Innovation, Surprise, Uncategorized

Sketch Experiment with Bistre Ink

If you know about Rembrandt, you probably know about bistre ink. This ink was the go-to ink of the masters so when my bottle of it arrived in the mail all the way from Germany the other day–the same day I looked again at the John Singer Sargent oil paintings on display at the National Gallery of Art in Washington, D.C.–of course I had to test it out almost immediately. (The figure in my sketch, which I did first in pencil at the museum, is looking at the viewer–which is NOT what she is doing in the John Singer Sargent painting–there, she is looking away, as if ill or disconsolate.)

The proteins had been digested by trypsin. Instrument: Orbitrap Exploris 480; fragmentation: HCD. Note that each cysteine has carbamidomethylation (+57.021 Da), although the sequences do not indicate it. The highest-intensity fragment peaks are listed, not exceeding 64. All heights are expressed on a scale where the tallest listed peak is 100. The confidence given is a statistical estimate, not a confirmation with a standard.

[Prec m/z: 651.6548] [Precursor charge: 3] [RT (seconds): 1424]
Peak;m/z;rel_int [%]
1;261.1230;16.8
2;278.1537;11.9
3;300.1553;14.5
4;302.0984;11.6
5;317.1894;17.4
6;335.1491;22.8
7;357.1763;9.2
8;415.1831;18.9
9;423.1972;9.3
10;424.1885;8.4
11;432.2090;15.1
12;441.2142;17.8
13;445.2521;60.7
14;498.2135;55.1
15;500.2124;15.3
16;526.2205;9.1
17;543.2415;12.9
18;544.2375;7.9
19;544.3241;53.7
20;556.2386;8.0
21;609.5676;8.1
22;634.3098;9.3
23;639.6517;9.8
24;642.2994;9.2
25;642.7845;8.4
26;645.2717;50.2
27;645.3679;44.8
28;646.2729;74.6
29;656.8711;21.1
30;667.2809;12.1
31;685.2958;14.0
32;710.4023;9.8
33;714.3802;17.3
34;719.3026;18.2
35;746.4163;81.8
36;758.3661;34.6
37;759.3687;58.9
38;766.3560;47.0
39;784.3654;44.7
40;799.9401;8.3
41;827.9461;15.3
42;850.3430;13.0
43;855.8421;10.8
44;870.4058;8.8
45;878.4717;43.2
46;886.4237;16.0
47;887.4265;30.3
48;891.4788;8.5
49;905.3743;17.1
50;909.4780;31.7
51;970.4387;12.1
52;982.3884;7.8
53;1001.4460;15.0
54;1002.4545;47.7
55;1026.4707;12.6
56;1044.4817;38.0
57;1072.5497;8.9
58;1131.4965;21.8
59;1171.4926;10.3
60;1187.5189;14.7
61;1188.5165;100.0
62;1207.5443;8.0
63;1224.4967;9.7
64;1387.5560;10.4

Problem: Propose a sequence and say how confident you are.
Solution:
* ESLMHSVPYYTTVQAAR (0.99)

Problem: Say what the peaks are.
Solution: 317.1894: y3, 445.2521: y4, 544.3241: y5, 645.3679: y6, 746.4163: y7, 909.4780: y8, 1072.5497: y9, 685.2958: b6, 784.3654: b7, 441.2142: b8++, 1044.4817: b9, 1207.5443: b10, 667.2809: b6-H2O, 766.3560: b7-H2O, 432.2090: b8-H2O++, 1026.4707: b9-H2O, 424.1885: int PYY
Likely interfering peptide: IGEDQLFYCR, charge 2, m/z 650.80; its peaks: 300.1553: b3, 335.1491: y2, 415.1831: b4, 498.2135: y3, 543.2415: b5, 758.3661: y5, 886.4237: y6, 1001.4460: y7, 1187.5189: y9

The ink is delightful, as I discovered when  combining a wash with using a pen and nib to try to recreate–inevitably way imperfectly but what is life without a challenge!–the feeling the Sargent created in his oil painting of “Repose”–reportedly done at a time when he viewed portraiture as a “pimp’s profession”–so this was his rebellion against formal portraiture.

Anyway, imagine traveling without all the acoutrement of a watercolor kit–just a bottle of this ink. The possibilities are really amazing!

Illustration:  Bistre ink wash and pen (Rohrers Ausziehrusche Bister) sketch of John Singer Sargent's oil painting known as "Repose" in the National Gallery of Art, Washington, D.C.

Illustration: Bistre ink wash and pen (Rohrer & Klingner “Rohrers Ausziehtusche Bister”) sketch of John Singer Sargent’s oil painting known as “Repose” in the National Gallery of Art, Washington, D.C. by Black Elephant Blog author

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